IOC 'Completely Satisfied' With Russia's Anti-LGBT Laws
After repeated requests for "assurances" that Russia's newly enacted ban on so-called homosexual propaganda won't affect the 2014 Winter Olympics in Sochi, the International Olympic Committee today announced that it is "completely satisfied" with vague promises from Russian diplomats that LGBT athletes and spectators will be safe during the Winter Games.
"The Olympic Charter states that all segregation is completely prohibited, whether it be on the grounds of race, religion, color, or other, on the Olympic territory," said Jean-Claude Killy, chairman of the IOC Coordination Commission, at a press conference in Sochi today, according to the Associated Press.
"That will be the case, we are convinced," continued Killy in French, according to a translation from the AP. "Another thing I must add: The IOC doesn't really have the right to discuss the laws in the country where the Olympic Games are organized. As long as the Olympic Charter is respected, we are satisfied, and that is the case."
Russian lawmakers have claimed that the nationwide law, which imposes fines and possible jail time for anyone found spreading "propaganda of nontraditional sexual relations" where it might be visible to minors, is not discriminatory, because even heterosexual people can be found guilty of propagandizing about LGBT identities.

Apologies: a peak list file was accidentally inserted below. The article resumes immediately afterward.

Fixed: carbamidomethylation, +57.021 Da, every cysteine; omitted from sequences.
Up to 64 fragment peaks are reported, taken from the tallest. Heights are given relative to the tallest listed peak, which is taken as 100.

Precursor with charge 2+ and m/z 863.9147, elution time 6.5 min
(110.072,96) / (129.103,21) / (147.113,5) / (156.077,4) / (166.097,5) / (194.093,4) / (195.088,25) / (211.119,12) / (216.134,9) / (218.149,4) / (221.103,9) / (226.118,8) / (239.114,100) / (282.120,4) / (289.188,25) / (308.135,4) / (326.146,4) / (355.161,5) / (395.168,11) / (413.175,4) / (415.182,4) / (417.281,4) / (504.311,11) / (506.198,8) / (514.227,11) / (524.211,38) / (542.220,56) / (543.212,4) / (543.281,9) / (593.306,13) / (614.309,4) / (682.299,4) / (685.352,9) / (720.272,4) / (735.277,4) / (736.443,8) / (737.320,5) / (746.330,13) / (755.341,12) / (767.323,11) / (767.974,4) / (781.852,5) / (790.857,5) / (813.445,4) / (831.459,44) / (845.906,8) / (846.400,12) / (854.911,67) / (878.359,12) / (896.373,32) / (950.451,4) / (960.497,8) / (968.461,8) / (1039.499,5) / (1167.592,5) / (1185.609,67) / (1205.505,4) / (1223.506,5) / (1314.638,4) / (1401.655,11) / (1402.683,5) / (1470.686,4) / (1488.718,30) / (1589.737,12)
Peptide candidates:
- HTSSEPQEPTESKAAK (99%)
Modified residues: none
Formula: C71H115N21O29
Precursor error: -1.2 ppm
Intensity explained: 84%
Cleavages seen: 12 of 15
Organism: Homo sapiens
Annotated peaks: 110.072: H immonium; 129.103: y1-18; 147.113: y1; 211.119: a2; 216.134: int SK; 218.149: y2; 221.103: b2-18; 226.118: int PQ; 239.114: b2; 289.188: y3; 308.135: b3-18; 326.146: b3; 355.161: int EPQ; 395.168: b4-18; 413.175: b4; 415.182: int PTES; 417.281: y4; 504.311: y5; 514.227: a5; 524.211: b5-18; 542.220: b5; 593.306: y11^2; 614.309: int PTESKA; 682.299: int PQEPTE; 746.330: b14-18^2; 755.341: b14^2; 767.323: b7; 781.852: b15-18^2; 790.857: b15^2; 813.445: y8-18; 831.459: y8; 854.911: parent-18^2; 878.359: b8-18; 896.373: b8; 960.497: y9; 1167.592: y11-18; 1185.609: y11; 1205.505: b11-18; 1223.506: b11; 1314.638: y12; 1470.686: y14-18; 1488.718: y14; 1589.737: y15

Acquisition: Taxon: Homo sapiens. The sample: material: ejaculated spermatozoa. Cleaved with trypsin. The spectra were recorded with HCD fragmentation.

In August, Russia's Interior Ministry essentially proposed a "don't ask, don't tell" policy, claiming that spectators and athletes will be safe as long as they "do not conduct any kind of provocation and take part in the Olympics peacefully."
"If people of traditional sexual orientation spread propaganda of nontraditional sex to children, then they will also be held accountable," said Dmitry Kozak, a deputy prime minister in charge of overseeing preparations for the Sochi Olympics, according to the AP. "So there is simply no need to talk about discrimination."
But LGBT advocates the world over disagree, noting that just this week, 10 LGBT activists were arrested for protesting the law in Moscow. President Vladimir Putin also issued an edict banning protests, rallies, or demonstrations of any kind in the entire city of Sochi for the duration of the Olympics, which begin February 7.
"If this law doesn’t violate the IOC’s charter, then the charter is completely meaningless," said Human Rights Campaign president Chad Griffin in a statement Thursday. "The safety of millions of LGBT Russians and international travelers is at risk, and by all accounts the IOC has completed neglected its responsibility to Olympic athletes, sponsors and fans from around the world. The IOC and its new president, Thomas Bach, are putting the good reputation of the Olympic Games and its corporate sponsors in jeopardy."